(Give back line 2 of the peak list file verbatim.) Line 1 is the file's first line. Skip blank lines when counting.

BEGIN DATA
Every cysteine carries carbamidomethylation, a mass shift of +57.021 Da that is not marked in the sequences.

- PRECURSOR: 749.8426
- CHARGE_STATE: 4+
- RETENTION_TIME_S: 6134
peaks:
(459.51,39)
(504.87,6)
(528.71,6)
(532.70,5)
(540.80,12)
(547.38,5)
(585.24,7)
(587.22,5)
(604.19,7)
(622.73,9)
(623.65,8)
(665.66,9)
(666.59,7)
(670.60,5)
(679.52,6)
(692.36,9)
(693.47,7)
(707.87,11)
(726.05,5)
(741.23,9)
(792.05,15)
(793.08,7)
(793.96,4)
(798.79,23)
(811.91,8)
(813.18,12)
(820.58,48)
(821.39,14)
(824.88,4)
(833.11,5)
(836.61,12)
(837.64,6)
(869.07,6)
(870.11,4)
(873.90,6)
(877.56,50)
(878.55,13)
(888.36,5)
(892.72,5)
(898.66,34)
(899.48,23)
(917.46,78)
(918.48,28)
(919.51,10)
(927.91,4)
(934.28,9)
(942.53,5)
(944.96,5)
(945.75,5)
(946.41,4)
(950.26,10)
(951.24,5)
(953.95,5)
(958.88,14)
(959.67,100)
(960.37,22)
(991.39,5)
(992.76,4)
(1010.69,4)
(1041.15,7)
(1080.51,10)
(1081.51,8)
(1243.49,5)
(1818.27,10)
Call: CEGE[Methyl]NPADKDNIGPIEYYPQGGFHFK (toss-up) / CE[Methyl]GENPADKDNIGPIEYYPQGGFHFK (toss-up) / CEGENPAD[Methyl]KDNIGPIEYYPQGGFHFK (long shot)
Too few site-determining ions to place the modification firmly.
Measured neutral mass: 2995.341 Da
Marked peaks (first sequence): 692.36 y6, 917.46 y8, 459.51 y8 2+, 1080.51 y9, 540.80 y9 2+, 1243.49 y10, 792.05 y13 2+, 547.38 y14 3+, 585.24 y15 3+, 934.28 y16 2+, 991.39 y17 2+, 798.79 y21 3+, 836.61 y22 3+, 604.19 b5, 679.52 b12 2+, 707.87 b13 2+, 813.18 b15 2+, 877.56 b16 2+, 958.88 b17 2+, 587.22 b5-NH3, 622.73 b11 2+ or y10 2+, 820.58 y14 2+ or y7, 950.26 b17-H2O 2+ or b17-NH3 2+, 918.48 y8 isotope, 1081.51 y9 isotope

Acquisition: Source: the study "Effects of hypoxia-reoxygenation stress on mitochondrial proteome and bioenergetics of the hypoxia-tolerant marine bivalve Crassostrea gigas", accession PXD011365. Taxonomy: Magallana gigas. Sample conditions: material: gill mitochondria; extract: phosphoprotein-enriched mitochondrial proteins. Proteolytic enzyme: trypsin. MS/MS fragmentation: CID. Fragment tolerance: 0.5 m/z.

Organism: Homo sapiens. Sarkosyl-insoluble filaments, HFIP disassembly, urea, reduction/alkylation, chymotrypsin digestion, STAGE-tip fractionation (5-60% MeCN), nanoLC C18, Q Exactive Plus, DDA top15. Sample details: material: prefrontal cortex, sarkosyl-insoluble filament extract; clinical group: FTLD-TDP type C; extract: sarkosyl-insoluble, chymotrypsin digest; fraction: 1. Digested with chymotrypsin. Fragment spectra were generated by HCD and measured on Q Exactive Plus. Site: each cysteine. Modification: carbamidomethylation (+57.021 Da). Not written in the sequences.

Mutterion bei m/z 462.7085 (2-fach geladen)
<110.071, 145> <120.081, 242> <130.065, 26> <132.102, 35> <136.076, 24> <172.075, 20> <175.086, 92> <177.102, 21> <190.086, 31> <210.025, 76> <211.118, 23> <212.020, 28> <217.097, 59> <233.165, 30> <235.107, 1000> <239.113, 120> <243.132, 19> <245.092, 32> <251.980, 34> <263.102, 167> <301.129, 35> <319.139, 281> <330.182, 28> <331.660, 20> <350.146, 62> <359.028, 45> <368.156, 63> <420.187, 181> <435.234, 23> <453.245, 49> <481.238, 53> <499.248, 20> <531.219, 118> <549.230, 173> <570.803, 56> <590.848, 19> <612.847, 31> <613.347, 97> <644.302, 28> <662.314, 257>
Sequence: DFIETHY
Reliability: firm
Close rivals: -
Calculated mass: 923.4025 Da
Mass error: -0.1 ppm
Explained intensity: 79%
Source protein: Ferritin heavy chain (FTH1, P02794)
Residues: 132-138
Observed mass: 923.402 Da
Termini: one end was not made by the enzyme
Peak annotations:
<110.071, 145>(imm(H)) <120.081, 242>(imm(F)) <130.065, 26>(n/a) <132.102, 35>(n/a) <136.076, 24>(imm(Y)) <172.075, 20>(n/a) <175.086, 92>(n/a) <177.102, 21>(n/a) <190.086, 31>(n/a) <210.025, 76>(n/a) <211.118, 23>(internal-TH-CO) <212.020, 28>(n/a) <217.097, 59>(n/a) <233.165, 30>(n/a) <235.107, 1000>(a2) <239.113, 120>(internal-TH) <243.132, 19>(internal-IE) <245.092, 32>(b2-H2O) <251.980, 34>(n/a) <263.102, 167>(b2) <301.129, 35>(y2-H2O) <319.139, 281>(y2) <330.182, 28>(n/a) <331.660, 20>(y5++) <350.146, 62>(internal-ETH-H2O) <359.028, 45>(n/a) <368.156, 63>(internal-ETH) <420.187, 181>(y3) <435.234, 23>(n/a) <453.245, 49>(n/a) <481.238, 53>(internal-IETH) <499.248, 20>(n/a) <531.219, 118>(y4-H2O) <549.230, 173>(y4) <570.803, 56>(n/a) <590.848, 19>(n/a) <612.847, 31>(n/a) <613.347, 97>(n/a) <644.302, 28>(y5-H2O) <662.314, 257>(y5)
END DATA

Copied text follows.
- PRECURSOR: 749.8426